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Recycling side-effects into clinical markers for drug repositioning
© BioMed Central Ltd. 2012
Published: 27 January 2012
Side-effects are the unintended consequence of therapeutic treatments, but they can also be seen as valuable read-outs of drug effects in humans; these effects are difficult to infer or predict from pre-clinical models. Indeed, some studies suggest that drugs with similar side-effect profiles may also share therapeutic properties through related mechanisms of action. A recent publication exploits this concept to systematically investigate new indications for already marketed drugs, and presents a strategy to get the most out of the tiny portion of chemicals that have proved to be effective and safe.
For almost a century, drug discovery was driven by the quest for magic bullets, which act by targeting one critical step in a disease process and elicit a cure with few other consequences. However, this concept is far from biological reality, and even the most successful rationally designed drugs (such as Gleevec®) show a quite promiscuous binding behavior, which has opened novel therapeutic possibilities . Today, the emerging picture is that drugs rarely bind specifically to a single target, and this challenges the concept of a magic bullet. Indeed, recent analyses of drug and drug-target networks show a rich pattern of interactions among drugs and their targets, where drugs acting on a single target seem to be the exception. Likewise, many proteins are targeted by several drugs with quite distinct chemical structures .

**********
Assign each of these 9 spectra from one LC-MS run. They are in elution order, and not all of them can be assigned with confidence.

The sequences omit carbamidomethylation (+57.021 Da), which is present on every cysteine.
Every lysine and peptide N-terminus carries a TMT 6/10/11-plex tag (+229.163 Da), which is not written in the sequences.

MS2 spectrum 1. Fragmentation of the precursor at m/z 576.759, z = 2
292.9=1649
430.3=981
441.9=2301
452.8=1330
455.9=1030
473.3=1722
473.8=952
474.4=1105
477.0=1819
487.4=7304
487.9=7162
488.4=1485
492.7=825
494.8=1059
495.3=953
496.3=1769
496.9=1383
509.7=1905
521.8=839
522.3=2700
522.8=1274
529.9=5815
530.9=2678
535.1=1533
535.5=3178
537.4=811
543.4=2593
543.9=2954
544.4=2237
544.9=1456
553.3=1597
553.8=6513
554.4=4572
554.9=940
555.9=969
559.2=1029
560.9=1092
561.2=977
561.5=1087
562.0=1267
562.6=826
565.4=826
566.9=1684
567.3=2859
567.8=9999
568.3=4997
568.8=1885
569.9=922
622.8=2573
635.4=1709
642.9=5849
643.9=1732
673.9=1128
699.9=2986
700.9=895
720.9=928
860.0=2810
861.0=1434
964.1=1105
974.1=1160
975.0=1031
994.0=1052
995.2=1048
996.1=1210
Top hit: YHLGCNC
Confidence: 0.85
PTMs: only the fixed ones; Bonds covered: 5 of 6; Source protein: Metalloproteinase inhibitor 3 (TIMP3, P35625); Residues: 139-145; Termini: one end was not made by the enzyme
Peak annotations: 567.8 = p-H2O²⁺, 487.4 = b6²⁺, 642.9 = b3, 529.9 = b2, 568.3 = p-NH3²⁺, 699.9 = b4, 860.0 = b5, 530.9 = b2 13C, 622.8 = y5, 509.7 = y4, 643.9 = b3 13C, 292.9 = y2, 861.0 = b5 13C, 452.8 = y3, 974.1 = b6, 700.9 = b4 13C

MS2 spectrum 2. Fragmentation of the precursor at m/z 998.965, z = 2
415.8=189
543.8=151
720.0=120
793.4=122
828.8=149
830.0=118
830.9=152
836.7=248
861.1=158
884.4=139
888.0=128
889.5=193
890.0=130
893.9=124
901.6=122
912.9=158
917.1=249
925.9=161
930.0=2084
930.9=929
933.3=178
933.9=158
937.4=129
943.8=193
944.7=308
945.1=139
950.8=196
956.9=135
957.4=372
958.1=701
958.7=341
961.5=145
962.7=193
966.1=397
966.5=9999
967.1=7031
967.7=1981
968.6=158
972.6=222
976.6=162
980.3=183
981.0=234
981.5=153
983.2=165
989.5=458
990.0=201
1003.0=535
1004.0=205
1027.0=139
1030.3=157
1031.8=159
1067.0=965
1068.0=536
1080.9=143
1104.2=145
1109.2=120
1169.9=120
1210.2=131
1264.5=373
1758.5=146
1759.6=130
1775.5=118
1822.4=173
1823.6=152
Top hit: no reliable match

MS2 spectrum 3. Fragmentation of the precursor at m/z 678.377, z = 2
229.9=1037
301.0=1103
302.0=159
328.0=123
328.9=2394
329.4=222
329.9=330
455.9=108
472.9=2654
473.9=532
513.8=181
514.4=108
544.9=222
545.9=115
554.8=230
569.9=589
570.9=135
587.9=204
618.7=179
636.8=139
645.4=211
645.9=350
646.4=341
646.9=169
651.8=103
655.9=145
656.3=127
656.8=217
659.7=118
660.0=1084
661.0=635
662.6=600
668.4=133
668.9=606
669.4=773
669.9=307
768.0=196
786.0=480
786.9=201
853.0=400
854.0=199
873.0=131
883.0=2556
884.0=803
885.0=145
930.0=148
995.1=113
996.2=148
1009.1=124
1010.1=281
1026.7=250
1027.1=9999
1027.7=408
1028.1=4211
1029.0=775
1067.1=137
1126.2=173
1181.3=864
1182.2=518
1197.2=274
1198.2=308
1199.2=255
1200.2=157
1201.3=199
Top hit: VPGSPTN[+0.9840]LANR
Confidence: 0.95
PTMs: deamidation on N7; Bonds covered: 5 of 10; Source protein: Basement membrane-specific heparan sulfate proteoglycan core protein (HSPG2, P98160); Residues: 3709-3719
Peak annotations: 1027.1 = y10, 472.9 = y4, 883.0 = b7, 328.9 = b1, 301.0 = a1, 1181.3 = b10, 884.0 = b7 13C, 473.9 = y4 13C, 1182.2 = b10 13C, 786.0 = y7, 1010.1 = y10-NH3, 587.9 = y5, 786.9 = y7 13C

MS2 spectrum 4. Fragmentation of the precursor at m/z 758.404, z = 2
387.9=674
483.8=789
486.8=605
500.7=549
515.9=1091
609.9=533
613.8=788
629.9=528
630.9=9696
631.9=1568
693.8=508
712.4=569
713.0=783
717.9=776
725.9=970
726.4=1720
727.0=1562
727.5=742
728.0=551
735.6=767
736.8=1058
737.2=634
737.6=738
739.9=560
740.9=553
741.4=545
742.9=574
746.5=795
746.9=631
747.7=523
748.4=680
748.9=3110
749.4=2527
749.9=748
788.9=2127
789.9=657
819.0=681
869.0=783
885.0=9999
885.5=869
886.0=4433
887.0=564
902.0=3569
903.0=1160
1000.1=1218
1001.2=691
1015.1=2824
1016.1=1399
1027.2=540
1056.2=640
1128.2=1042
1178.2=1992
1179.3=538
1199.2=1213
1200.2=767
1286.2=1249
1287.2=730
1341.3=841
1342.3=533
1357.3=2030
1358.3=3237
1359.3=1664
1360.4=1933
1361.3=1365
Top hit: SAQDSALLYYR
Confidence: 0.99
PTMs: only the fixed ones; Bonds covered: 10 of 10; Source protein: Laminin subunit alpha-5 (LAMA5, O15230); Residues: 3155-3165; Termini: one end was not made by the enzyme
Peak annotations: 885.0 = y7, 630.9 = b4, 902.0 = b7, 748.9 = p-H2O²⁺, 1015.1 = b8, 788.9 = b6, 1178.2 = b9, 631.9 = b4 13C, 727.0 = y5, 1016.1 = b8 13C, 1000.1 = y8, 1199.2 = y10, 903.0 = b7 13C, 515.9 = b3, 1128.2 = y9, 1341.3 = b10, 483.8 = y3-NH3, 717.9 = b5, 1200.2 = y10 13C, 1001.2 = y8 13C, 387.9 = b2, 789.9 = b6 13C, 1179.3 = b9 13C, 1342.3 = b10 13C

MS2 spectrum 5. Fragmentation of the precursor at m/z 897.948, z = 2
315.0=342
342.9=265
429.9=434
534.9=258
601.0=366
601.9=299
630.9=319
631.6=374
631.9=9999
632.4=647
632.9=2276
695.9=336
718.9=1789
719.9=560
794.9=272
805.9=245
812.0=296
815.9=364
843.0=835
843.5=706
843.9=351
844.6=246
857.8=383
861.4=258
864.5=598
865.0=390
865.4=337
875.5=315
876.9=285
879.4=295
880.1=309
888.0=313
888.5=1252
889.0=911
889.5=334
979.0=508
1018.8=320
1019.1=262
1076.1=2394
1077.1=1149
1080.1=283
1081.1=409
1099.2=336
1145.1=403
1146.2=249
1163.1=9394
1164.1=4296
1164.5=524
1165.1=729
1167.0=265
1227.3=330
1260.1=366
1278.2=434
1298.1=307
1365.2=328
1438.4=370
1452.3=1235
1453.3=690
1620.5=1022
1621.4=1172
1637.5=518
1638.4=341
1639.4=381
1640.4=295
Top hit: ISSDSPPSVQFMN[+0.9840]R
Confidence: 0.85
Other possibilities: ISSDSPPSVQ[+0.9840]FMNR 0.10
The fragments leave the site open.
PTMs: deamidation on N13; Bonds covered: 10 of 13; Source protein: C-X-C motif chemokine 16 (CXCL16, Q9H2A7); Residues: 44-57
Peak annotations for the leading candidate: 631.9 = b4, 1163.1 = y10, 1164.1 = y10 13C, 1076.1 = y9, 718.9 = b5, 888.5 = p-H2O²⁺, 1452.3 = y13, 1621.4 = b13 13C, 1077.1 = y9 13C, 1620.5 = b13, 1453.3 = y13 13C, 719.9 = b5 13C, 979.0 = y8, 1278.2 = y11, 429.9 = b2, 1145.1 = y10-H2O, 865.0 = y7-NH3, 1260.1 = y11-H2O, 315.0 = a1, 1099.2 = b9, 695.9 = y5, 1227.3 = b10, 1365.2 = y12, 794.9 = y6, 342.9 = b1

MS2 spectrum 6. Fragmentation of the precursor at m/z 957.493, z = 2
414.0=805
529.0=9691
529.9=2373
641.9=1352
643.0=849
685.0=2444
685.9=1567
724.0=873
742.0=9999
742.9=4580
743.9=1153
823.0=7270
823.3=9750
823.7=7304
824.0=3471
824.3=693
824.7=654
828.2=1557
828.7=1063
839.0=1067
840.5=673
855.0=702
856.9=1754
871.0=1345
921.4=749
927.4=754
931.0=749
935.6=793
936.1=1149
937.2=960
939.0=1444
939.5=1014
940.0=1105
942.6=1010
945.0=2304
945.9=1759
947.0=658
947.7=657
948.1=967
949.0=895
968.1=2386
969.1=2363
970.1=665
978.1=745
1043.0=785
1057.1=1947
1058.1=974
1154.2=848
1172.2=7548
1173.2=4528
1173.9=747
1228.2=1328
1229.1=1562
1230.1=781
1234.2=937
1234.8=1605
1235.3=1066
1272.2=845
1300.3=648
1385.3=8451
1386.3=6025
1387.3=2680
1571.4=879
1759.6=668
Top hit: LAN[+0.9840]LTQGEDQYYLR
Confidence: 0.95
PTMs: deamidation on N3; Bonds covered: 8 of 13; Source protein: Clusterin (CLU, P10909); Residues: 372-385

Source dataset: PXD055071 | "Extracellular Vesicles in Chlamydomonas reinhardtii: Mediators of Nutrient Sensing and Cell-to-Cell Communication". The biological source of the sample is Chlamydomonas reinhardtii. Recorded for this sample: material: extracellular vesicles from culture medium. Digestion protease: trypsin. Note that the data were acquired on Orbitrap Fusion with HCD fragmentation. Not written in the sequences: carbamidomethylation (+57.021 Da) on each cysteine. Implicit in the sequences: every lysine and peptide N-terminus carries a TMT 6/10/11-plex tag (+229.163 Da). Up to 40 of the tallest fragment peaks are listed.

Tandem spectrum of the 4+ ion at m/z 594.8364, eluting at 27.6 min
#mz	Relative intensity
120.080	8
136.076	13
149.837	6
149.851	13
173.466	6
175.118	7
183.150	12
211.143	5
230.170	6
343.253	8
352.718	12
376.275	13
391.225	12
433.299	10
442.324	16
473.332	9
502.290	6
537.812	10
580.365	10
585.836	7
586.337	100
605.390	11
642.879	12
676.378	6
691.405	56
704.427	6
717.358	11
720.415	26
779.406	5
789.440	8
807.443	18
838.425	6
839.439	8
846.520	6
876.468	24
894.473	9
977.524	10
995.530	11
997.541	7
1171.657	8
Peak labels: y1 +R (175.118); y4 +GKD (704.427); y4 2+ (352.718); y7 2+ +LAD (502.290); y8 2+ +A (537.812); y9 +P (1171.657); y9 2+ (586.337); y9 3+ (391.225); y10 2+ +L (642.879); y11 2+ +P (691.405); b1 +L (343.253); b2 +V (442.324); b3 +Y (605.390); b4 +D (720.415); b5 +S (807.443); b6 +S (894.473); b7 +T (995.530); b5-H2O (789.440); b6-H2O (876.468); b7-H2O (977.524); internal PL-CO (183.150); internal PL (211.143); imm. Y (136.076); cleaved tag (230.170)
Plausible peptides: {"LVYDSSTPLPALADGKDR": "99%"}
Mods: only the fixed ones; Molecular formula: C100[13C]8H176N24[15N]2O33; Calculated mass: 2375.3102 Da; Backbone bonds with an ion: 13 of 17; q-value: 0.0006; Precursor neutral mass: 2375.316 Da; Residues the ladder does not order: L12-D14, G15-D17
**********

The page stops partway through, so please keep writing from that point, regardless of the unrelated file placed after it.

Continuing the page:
Drug-repositioning strategies seek to exploit the notion of polypharmacology , together with the high connectivity among apparently unrelated cellular processes, to identify new therapeutic uses for already approved drugs. The main advantage of this approach is that, since it starts from approved compounds with well-characterized pharmacology and safety profiles, it should drastically reduce the risk of attrition in clinical phases. There are several successful examples of drug repositioning (for example, thalidomide to treat leprosy or finasteride for the prevention of baldness), although they were all found by serendipity and are not the result of well-thought strategies.
More recently, and following the observation that most novel entities are found by phenotypic profiling techniques , systematic initiatives to find new indications for old drugs have flourished. These approaches rely mostly on genome-wide transcriptional expression data from cultured human cells treated with small molecules, and pattern-matching algorithms to discover functional connections between drugs, genes and diseases through concerted gene-expression changes . However, unfortunately, pre-clinical outcomes often do not correlate with therapeutic efficacy; only approximately 30% of the compounds that work well in cell assays work in animal models and, of these, only 5% work in humans .
Getting the most out of side-effects
Being aware of the efficacy gap between pre-clinical and clinical outcomes, Bork and collaborators presented, in 2008, a strategy to link precise molecular data with phenotypic observations . In their seminal work, they established and catalogued the relationship between drugs and side-effects observed in clinical phases, and exploited this information to identify shared target proteins between chemically dissimilar drugs . Sharan and colleagues  built on these molecule-phenotype relationships to develop drug-drug and disease-disease similarity measures that they used to train a machine learning algorithm for inferring novel indications to drugs under development, with potential applications in future personalized medicine.